Author Archives: michelle

Michelle Shocked February 13, 2018 City Vineyard

Michelle Shocked and Todd Almond February 12, 2018 City Vineyard

Midsummer Dreams


Midsummer Dreams

Cher bon vivants,
I’m not going to sugarcoat this, I’ve found the sweet spot here in Manhattan on my east coast sojourn. A millennial church, Movement NYC, is where Sister Shocked calls home these days, and you can find me practicing tai chi on the Highline, taking salsa lessons in the East Village, last night it was gazpacho (not as good as mine & Kevin’s!) at a bistro in Soho and barre hopping every single evening on Spring Street.

While midsummer dreams swelter in place, my Mercury Trilogy ventures apace. The June City Winery tour with Short Sharp Shocked producer Pete Anderson’s Trio was a burst of verve and brio, ending in a bright crescendo at the Kessler Theater in Dallas where we woke up to this headline in the Dallas Morning News.

Well, enough said, wouldn’t you say? Precious Lord, lead me on! July’s City Winery Captain Swing lineup features legendary Texan gypsy jazz musician Slim Richey’s scion, Tommy Richey, making his national debut, and a reunion with jazz trumpeter Rich “Spitty” Armstrong is a sure thrill that will fill the bill.

I’m introducing a new feature at my shows this summer, I call them Michelle Sox™ and they work like a charm to keep gadgets in check while the show goes on. After the gig, they are also available for purchase as a pair.

The Shocked Shop, soon back online at my website, will feature streaming, downloads, other cool Shocked sh*t, an Artist Rights resource center with copyright education and anti-bootlegging propaganda as well as a blogsite. Meanwhile, a few feature upgrades include this highlight, a Neck of the Woods interactive map of East Texas, so check it out.
Next month I launch my one-woman iteration of Truth vs Reality in Edinburgh’s Playhouse at The Boards to retell the tale of a few career exploits, kerfuffles, shenaningans and conflagrations, including my 1992 SXSW keynote address where I dropped a blackface minstrelsy bombshell on an unsuspecting hipster herd and got myself blacklisted for almost six years. Oh, you thought my 2013 San Francisco “Yoshi Didn’t!” episode was the first time I spoke truth to power? Think again. I am often an innocent bystander to my own genius, and this show is no exception. Onward with the #AllianceOfDefiance!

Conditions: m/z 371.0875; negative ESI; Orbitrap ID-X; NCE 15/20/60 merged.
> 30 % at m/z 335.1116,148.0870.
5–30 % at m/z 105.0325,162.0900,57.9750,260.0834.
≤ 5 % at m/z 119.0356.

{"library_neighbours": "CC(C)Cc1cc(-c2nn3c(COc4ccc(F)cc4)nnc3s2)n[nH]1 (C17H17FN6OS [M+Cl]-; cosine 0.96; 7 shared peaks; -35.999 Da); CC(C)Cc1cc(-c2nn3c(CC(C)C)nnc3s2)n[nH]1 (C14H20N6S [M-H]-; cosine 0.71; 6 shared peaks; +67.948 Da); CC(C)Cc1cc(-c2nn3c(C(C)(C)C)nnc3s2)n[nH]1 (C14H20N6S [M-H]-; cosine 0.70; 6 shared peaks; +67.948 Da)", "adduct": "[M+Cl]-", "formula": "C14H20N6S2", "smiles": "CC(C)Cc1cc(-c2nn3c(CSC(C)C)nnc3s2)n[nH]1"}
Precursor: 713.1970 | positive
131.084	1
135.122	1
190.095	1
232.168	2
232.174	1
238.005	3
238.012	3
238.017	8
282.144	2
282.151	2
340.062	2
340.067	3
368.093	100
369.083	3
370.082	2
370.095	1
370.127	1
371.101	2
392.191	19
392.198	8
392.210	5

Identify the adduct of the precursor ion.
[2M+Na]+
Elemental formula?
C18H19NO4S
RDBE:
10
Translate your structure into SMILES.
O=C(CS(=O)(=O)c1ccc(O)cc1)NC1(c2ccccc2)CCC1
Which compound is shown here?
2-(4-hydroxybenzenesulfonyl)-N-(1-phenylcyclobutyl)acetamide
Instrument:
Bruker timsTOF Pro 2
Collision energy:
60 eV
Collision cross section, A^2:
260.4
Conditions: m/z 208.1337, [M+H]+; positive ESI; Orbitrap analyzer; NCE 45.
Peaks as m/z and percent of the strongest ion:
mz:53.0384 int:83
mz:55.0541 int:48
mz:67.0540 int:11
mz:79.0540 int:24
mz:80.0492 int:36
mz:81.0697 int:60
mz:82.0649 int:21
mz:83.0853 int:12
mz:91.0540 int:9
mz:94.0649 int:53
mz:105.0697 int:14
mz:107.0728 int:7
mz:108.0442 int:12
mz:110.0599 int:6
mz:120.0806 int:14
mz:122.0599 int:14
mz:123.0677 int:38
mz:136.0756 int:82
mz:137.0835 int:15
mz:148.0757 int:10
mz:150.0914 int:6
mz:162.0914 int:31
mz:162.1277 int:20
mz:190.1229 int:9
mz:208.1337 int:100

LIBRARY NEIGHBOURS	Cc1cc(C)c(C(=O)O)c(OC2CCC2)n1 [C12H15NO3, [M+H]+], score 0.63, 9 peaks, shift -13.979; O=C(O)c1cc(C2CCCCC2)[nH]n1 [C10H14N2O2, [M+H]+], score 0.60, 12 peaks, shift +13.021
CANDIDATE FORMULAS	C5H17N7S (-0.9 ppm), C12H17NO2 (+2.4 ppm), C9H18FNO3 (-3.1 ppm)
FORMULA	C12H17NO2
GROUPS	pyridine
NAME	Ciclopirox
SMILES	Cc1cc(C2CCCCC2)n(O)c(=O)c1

Last month, with a little help from my anti-folk friends, we launched an undercover debut as “Leaky Lou & The Whistleblowers” out on Governor’s Island for a little startup festival with big dreams, called PorchStomp.

Leaky Lou is my bright idea to support the efforts of a brilliant investigative journalist named Timothy Shorrock. Leak Culture is his work in progress, (and while I’m on the subject, Yasha Levine’s Surveillance Valley, is now available for presale,) so just wait until you get your hands on these guys writing. They’re the real heavies. My relatively minor copyfight skirmish pales in comparison to what these guys are up against, when it comes to censorship, suppression of dissent and whistleblowing.
In October I’m returning to Havana with maestro Ned Sublette, the brilliant author of Cuba and it’s Music and host of NPR’s AfroPop, for a whirlwind survey of rhumba and drums. There may be some available openings to join the group in case you’ve got the itch.Enough already. More to come. Until then, keep the faith and keep on rocking. I promise I will if you will.

Recommended Reading
The Black Box Society by Frank Pasquale
Spies for Hire by Timothy Shorrock
Move Fast & Break Things by Jonathan Taplin
What’s Yours is Min eby Tom Slee
How Music Got Free by Stephen Witt
When Google Met Wikileaks by Julian Assange
Shakespeare Insults
Cuba and its Music by Ned Sublette
American Slave Coast by Ned & Constance Sublette
The Smear by Sharyl Attkisson
Weapons of Math Destruction by Cathy O’Neil
Surveillance Valley by Yasha Levine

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Dallas-born alt-rocker Michelle Shocked makes few apologies for ‘epic exploit’

NEW YORK — It’s 1:30 a.m., and Michelle Shocked rocks a Rick Owens jacket while spellbound at the foot of a rinky-dink stage in Crown Heights, Brooklyn.

Texas drag artist Christeene Vale, who recently collaborated with Owens for a music video so sexually provocative it’d make Madonna blush, plows through a wicked performance that violates every measure of decorum.

Shocked, the Dallas-born Grammy winner and three-time nominee, inhales every NSFW gesture.

But when Christeene (a.k.a. Paul Soileau) notices a field of glowing mobile touchscreens recording her show, Christeene becomes incensed and screams at her audience, “Turn! Off! Your! Phones! [gay slur]!”

For a split-second, Shocked is stunned.

It’s as if Christeene’s snarling demand was dropped from the heavens — like an homage to a well-publicized incident in Shocked’s own past.

Shocked pumps her fist, belts out a mighty, “Whoop!” and smiles with vindication.

Michelle Shocked, photographed in her New York Chelsea neighborhood The Dallas Morning News (Chad Batka/Special Contributor)
Michelle Shocked, photographed in her New York Chelsea neighborhood The Dallas Morning News
(Chad Batka/Special Contributor)

Shocked, 55, has not played Dallas for more than five years. That changes Sunday night, when she will face her hometown fans for the first time since the incident.

On St. Patrick’s Day 2013, Shocked’s career suffered a harsh, almost unrecoverable nosedive when she performed at Yoshi’s, a San Francisco jazz club.

Her gig was framed in two neatly titled sets: “Truth” followed by “Reality.”

During the “Reality” portion, things got real.

Using Twitter, Shocked skimmed her audience’s song requests. One tweet suggested gospel music, which inspired Shocked to deliver a brief sermon about her Christian faith.